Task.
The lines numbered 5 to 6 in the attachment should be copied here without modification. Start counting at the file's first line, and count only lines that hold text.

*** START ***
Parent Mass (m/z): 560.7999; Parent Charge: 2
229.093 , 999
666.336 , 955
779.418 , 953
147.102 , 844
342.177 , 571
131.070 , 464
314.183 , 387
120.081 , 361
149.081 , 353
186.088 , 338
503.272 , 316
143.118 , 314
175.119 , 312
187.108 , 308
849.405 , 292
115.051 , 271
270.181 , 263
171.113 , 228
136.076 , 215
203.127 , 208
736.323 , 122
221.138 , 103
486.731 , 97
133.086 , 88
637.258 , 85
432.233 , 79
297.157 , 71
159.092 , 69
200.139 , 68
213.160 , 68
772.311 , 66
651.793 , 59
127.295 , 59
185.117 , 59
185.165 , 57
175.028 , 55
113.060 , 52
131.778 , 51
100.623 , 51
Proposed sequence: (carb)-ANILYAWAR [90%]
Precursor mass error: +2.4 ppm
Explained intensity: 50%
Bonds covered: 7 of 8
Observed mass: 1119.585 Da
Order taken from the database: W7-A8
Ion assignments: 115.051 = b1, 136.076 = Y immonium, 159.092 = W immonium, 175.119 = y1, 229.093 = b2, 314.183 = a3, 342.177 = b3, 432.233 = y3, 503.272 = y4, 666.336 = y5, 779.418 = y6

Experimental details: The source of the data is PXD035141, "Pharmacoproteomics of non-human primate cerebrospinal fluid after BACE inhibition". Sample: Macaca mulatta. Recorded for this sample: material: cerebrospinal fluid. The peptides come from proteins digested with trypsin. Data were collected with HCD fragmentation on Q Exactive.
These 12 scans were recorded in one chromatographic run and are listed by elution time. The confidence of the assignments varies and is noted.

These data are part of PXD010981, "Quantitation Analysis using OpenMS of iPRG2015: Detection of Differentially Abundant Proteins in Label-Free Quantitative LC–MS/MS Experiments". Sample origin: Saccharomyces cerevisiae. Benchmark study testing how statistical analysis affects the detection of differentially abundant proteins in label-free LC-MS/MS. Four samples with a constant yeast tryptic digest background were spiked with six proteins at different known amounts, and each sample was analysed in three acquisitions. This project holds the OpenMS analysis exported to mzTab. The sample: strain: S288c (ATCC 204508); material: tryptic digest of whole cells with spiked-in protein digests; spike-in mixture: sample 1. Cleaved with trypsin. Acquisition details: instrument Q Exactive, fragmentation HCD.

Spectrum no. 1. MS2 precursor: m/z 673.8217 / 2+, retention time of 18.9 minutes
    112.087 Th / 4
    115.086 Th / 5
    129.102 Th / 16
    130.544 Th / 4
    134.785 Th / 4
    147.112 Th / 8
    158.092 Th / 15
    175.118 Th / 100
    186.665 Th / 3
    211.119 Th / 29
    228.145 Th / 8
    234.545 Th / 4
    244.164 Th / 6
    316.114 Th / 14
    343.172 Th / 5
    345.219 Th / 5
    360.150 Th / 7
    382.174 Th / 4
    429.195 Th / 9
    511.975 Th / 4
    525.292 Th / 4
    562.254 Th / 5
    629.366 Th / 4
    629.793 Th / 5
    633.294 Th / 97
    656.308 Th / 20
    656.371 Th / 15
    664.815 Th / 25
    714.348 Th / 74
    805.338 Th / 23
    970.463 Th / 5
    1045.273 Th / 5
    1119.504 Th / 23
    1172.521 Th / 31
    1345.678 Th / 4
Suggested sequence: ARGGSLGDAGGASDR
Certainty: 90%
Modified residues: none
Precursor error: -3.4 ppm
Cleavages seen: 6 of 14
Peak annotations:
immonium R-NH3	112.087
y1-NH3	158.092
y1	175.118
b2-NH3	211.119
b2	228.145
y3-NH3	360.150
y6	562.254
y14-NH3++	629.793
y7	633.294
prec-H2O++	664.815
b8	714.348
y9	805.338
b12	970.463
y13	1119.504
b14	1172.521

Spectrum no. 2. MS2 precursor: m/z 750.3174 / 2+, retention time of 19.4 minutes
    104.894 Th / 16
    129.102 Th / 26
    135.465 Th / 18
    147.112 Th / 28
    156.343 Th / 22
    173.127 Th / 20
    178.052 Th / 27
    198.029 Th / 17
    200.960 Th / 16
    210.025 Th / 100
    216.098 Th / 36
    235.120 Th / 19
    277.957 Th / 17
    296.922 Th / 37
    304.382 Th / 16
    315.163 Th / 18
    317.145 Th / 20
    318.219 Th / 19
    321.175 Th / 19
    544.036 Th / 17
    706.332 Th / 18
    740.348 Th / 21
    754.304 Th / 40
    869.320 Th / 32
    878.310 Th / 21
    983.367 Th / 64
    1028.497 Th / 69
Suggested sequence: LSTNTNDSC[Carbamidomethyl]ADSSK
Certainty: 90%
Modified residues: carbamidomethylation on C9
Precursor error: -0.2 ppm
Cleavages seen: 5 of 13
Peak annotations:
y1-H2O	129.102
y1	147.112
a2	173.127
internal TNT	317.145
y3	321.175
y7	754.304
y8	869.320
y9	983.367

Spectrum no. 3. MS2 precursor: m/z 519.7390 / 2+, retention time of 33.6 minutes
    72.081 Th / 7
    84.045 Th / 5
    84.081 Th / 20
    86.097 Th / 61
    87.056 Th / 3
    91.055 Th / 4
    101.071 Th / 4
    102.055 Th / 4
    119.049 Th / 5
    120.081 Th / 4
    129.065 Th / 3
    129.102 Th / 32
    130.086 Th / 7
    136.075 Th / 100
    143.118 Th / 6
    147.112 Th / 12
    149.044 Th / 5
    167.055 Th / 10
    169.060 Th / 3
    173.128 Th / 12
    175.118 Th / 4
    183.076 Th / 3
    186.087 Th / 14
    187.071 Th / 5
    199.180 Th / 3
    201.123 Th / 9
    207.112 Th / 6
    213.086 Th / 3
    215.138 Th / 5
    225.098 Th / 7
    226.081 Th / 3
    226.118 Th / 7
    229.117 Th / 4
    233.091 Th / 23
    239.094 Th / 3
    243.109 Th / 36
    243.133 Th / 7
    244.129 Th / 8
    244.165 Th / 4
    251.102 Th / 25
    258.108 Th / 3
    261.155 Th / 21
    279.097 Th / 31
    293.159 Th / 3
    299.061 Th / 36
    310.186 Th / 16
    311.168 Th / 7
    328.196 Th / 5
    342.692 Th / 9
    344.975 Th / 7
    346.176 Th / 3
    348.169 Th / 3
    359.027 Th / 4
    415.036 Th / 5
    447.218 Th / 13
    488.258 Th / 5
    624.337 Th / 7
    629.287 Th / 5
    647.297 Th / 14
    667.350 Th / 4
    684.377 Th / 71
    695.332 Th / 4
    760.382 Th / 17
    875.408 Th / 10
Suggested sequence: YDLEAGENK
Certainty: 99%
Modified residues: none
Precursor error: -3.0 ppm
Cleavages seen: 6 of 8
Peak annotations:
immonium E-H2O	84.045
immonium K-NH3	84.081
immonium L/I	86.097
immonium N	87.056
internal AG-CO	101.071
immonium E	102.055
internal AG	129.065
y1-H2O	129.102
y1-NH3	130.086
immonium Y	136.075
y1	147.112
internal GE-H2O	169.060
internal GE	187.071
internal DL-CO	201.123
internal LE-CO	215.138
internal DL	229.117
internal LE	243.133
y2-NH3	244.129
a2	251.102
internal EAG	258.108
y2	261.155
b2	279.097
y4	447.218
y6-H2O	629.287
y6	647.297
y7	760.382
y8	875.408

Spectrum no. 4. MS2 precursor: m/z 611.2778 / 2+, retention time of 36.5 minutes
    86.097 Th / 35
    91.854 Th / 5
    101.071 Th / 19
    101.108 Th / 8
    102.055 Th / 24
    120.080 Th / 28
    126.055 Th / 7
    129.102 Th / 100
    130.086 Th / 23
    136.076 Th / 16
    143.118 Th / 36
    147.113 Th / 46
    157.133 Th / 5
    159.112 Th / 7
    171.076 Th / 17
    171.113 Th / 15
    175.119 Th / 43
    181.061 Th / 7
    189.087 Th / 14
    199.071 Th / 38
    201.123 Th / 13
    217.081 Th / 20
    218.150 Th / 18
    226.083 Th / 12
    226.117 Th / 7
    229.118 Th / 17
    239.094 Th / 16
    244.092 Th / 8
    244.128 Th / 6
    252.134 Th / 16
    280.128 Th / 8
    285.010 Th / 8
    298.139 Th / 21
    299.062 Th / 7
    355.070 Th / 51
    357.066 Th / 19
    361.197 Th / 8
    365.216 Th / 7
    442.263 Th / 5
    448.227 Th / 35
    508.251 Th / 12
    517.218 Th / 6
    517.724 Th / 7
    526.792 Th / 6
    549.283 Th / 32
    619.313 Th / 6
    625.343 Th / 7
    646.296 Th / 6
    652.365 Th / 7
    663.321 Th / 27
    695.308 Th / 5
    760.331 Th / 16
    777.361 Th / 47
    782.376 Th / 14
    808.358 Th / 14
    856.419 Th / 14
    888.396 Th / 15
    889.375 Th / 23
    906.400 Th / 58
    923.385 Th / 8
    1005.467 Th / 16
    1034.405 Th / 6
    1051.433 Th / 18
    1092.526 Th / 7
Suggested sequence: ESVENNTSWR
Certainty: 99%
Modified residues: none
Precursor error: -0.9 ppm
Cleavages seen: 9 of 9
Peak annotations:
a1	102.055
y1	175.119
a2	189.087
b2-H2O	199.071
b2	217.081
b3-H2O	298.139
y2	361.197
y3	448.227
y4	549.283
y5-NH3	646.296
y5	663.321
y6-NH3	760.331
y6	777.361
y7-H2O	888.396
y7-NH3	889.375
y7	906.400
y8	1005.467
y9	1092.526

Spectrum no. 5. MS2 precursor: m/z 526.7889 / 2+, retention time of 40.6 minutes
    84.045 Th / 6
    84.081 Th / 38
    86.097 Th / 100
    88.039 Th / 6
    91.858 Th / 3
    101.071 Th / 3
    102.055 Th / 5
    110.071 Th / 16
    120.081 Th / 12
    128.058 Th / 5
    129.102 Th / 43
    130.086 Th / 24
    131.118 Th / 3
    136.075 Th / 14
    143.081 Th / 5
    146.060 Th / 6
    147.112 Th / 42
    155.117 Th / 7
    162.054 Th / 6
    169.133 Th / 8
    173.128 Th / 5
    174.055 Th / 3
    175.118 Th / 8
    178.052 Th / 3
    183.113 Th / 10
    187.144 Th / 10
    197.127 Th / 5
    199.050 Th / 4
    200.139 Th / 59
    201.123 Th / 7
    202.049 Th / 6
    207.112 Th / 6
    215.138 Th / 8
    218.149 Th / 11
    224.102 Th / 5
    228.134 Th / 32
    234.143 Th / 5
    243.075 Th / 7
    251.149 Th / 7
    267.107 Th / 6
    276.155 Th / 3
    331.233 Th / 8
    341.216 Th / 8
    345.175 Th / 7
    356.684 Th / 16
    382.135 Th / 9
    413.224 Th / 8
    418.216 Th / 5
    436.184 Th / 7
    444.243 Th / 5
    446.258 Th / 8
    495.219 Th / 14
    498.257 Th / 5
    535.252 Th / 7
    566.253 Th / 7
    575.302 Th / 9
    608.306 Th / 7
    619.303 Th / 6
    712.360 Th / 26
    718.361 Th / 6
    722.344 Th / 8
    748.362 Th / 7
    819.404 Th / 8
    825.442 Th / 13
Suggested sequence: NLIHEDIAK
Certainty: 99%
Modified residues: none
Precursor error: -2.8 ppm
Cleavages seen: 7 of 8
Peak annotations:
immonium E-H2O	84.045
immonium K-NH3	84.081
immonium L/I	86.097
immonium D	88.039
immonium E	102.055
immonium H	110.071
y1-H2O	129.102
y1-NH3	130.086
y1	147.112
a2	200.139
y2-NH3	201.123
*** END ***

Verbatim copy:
147.102 , 844
342.177 , 571